"Raiders of the Lost Ark" is sensational. This awesomely entertaining adventure spectacle, directed by Steven Speilberg from an idea hatched by executive producer George Lucas, succeeds in fusing the most playful and exciting elements of Spielberg's "Jaws" and Lucas' "Star Wars" in a fresh format. It is a transcendent blend of heroic exploits, cliffhangers and chases distilled with nostalgia and wit from the pulp thrillers, comic books and Republic serials of the World War II era. "Raiders of the Lost Ark" comes as close to a Total Turn-On as most moviegoers could crave.

"Raiders," which opens today at 10 area theaters, is an exuberant joy ride that never slows. It keeps coming at you and coming at you in the spirit of its intrepid hero, Harrison Ford, as the archeologist and soldier of fortune, Indiana Jones. Known as Indy to his intimates, he overcomes fantastic odds and cheats death while preventing a sacred relic, the Ark of the Covenant, from falling into the hands of a Nazi legion supervising excavations of an ancient city near Cairo in 1936.

Our here begins his adventure in the Peruvian jungle. Apparently the leader of an expedition, he is soon reduced to a single companion as treachery or fearful superstition take their toll. He arrives at a camouflaged entrance, boldly leads the way through an elaborately boobytrapped cavern, brushes off layers of tarantulas here, averts lethal mechanisms there.

The cave is littered with skeletal remains of intruders who met grisly deaths attempting to maneuver this obstacle course. Indy appears to succeed where others have failed, but moments after he snatches the prize, a golden statue, all hell breaks loose. Running for his life, he ducks waves of darts and arrows launched from hidden recesses, hurdles a yawning abyss, survives one final act of treachery and keeps a few paces ahead of a giant boulder.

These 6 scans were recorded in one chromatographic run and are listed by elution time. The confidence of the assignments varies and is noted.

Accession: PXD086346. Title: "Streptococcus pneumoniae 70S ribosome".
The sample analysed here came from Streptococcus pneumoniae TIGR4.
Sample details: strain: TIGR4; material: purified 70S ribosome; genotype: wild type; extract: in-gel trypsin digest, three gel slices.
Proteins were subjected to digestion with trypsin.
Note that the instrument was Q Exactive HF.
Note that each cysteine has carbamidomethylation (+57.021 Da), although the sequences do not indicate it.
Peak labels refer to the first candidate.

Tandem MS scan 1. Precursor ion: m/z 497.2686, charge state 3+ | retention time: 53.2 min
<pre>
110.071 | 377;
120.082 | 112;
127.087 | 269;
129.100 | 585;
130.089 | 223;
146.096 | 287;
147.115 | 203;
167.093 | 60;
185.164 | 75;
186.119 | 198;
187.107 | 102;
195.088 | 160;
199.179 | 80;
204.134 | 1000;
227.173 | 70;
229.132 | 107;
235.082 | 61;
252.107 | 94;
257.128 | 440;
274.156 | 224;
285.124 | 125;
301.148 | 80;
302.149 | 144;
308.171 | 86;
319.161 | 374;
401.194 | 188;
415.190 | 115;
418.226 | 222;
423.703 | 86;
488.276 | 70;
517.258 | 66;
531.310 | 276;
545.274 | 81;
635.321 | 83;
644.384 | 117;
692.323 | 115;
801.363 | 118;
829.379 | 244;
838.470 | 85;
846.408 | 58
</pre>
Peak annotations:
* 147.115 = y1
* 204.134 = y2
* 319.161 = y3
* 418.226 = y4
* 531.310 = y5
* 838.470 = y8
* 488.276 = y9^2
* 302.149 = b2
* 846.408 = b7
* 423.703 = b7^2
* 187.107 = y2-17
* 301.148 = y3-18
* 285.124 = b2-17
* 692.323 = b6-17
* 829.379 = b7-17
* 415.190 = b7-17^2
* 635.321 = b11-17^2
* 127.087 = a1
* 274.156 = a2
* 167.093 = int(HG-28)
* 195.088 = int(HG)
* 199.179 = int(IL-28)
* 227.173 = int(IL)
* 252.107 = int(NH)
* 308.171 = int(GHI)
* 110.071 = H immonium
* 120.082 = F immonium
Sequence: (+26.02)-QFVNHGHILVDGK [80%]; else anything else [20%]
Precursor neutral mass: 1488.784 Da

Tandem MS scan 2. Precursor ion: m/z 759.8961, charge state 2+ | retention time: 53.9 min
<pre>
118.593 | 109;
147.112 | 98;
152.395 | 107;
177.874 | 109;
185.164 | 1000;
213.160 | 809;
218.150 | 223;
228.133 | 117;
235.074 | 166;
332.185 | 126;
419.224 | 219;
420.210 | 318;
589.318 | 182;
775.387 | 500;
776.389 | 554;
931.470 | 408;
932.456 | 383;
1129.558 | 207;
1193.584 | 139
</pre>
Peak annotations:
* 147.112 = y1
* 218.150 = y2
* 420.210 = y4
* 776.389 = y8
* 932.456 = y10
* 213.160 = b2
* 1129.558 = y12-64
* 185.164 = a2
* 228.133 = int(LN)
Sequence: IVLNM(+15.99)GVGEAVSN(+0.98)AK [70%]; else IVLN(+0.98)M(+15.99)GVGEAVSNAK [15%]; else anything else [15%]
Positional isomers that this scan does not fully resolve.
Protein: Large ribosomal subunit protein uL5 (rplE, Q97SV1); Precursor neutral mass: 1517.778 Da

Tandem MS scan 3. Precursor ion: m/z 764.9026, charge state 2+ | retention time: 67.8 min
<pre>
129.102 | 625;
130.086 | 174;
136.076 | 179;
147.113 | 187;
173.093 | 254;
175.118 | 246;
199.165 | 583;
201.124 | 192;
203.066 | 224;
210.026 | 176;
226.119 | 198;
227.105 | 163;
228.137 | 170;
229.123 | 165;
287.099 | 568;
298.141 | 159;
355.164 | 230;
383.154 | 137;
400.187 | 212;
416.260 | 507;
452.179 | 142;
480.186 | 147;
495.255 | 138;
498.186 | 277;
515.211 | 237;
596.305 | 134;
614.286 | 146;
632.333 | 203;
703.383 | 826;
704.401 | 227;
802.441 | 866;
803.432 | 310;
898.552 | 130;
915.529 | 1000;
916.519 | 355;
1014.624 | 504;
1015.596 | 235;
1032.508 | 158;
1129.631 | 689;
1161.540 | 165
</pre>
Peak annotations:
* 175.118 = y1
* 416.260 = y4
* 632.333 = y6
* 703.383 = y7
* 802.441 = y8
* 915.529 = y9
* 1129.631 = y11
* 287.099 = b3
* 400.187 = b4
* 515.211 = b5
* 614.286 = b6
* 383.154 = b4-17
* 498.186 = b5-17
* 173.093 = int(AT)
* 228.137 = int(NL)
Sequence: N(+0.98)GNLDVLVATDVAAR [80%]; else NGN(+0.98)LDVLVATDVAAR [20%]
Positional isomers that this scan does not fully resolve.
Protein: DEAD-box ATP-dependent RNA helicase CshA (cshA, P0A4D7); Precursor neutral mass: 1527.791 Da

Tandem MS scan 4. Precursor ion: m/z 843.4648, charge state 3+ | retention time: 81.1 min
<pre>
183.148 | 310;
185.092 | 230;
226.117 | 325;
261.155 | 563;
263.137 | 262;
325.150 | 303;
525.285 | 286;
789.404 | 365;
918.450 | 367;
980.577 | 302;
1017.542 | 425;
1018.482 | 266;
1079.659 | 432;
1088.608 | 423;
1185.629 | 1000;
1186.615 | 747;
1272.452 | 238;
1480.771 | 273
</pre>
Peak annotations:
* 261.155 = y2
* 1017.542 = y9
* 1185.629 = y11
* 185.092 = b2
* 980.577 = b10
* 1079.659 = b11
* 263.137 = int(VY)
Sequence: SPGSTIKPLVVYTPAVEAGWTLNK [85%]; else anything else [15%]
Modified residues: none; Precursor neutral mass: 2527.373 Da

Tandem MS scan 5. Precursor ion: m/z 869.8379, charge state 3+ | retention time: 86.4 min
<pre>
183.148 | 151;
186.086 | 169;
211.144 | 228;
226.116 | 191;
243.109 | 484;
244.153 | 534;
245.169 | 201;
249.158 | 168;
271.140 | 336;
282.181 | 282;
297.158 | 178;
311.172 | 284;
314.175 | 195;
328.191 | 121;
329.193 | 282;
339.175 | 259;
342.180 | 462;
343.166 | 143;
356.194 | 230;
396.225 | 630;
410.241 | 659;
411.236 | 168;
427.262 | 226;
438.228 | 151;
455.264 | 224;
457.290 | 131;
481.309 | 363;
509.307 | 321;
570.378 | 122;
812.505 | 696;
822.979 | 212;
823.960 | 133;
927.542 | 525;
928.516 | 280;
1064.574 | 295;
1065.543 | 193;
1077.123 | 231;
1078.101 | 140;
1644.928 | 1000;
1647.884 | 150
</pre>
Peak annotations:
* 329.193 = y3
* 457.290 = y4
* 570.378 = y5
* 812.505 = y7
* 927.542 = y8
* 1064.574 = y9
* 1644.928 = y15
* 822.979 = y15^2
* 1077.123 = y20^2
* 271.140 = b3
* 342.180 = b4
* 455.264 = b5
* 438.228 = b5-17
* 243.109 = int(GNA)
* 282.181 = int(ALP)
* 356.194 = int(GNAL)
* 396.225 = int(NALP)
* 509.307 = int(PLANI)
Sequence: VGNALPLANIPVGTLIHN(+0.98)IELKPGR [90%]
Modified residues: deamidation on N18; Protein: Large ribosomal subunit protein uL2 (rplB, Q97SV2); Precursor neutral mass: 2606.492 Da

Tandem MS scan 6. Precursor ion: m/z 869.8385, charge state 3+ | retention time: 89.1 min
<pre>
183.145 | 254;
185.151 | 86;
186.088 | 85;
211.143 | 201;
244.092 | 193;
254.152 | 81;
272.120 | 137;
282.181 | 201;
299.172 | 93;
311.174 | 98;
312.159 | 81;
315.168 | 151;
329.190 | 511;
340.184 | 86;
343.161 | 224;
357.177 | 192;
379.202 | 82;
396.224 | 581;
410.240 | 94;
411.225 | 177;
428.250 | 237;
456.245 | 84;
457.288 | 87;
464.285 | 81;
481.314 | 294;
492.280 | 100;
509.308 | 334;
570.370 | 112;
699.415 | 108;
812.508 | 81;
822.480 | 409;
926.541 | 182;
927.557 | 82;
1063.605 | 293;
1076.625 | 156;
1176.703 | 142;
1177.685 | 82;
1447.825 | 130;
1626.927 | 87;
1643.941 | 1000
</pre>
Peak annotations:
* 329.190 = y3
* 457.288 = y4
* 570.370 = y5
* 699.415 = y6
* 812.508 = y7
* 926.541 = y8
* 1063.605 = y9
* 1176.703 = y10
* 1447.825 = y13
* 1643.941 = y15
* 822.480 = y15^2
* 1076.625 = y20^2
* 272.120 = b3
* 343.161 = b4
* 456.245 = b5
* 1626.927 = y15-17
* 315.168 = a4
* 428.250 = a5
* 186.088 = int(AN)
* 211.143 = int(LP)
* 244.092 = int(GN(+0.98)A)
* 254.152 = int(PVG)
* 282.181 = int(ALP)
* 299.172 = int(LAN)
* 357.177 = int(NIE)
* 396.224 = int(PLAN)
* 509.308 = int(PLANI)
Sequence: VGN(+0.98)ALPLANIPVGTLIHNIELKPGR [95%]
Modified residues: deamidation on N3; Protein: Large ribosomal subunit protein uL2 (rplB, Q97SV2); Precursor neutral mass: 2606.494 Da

That's just for starters. The opening sequence is followed by a "breather" which reveals Indy as a mild-mannered archeology proffessor at a midwestern university. Prof. Jones' lectures seem to be especially popular with young coeds who hang on his every soft-spoken word with moony rapture. One stricken pupil has painted the words "Love" and "You" on her eyelids and flutters them in the vain hope of attracting this scholarly dreamboat.

Indy's adventures appear to originate in a somewhat shady partnership with a fellow pedagogue, Marcus Brody (Denholm Elliott), curator of the university's museum. Two representatives of U.S. Army Intelligence (Don Fellows and William Hootkins) arrive seeking information that leads to a new mission for Indy. He's asked to infiltrate the Nazi excavations under way near Cairo and attempt the recovery of the object the Germans apparently seek, the legendary Ark of the Covenant, lost for a millennium but believed to contain the remnants of the Ten Commandments. Hitler himself has supposedly initiated the project. A believer in the occult, he craved the Ark in part because of legends that its possession would bring invincible powers.

Indy's roundabout route to Egypt requires a blazing stopover in Nepal, where he's reunited with Marion Ravenwood, The Girl He Done Wrong, impersonated with delightful impulsive swagger by the lovely Karen Allen (a native of Washington). Things went bad between Indy and Marion, the daughter of his mentor, a decade earlier. Marion, running away from heartbreak, has gone Bogart's Rick one better by ending up in remotest Nepal, where she runs a gin joint and amuses herself drinking the local luts under the table.